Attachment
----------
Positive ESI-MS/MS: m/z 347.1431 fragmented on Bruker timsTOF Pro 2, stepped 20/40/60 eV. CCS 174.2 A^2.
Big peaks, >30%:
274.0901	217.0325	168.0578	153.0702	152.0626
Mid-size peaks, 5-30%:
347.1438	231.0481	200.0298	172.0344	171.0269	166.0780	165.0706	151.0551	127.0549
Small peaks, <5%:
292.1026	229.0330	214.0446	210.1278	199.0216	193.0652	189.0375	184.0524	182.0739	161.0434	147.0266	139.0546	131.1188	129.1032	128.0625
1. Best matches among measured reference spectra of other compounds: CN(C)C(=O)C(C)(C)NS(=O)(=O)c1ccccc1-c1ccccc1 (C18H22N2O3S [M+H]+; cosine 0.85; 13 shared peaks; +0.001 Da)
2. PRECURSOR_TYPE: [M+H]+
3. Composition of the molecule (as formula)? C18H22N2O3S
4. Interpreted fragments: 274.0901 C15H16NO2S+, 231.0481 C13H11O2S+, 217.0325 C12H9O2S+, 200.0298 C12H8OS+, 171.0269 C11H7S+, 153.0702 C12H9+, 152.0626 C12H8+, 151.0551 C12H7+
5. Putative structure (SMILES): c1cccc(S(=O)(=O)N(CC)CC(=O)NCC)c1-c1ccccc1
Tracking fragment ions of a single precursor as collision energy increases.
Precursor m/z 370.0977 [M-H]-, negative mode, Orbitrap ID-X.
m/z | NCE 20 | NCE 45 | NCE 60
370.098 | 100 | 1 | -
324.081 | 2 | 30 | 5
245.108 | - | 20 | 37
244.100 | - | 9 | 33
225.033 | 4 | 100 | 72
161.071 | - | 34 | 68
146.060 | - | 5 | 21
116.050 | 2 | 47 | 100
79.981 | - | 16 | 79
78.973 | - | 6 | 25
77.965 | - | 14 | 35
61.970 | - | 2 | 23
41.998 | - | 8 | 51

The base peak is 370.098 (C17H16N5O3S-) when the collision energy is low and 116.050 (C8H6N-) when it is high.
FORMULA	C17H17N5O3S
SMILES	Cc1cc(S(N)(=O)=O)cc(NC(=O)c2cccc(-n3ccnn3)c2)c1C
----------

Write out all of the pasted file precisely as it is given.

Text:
Positive ESI-MS/MS: m/z 347.1431 fragmented on Bruker timsTOF Pro 2, stepped 20/40/60 eV. CCS 174.2 A^2.
Big peaks, >30%:
274.0901	217.0325	168.0578	153.0702	152.0626
Mid-size peaks, 5-30%:
347.1438	231.0481	200.0298	172.0344	171.0269	166.0780	165.0706	151.0551	127.0549
Small peaks, <5%:
292.1026	229.0330	214.0446	210.1278	199.0216	193.0652	189.0375	184.0524	182.0739	161.0434	147.0266	139.0546	131.1188	129.1032	128.0625
1. Best matches among measured reference spectra of other compounds: CN(C)C(=O)C(C)(C)NS(=O)(=O)c1ccccc1-c1ccccc1 (C18H22N2O3S [M+H]+; cosine 0.85; 13 shared peaks; +0.001 Da)
2. PRECURSOR_TYPE: [M+H]+
3. Composition of the molecule (as formula)? C18H22N2O3S
4. Interpreted fragments: 274.0901 C15H16NO2S+, 231.0481 C13H11O2S+, 217.0325 C12H9O2S+, 200.0298 C12H8OS+, 171.0269 C11H7S+, 153.0702 C12H9+, 152.0626 C12H8+, 151.0551 C12H7+
5. Putative structure (SMILES): c1cccc(S(=O)(=O)N(CC)CC(=O)NCC)c1-c1ccccc1
Tracking fragment ions of a single precursor as collision energy increases.
Precursor m/z 370.0977 [M-H]-, negative mode, Orbitrap ID-X.
m/z | NCE 20 | NCE 45 | NCE 60
370.098 | 100 | 1 | -
324.081 | 2 | 30 | 5
245.108 | - | 20 | 37
244.100 | - | 9 | 33
225.033 | 4 | 100 | 72
161.071 | - | 34 | 68
146.060 | - | 5 | 21
116.050 | 2 | 47 | 100
79.981 | - | 16 | 79
78.973 | - | 6 | 25
77.965 | - | 14 | 35
61.970 | - | 2 | 23
41.998 | - | 8 | 51

The base peak is 370.098 (C17H16N5O3S-) when the collision energy is low and 116.050 (C8H6N-) when it is high.
FORMULA	C17H17N5O3S
SMILES	Cc1cc(S(N)(=O)=O)cc(NC(=O)c2cccc(-n3ccnn3)c2)c1C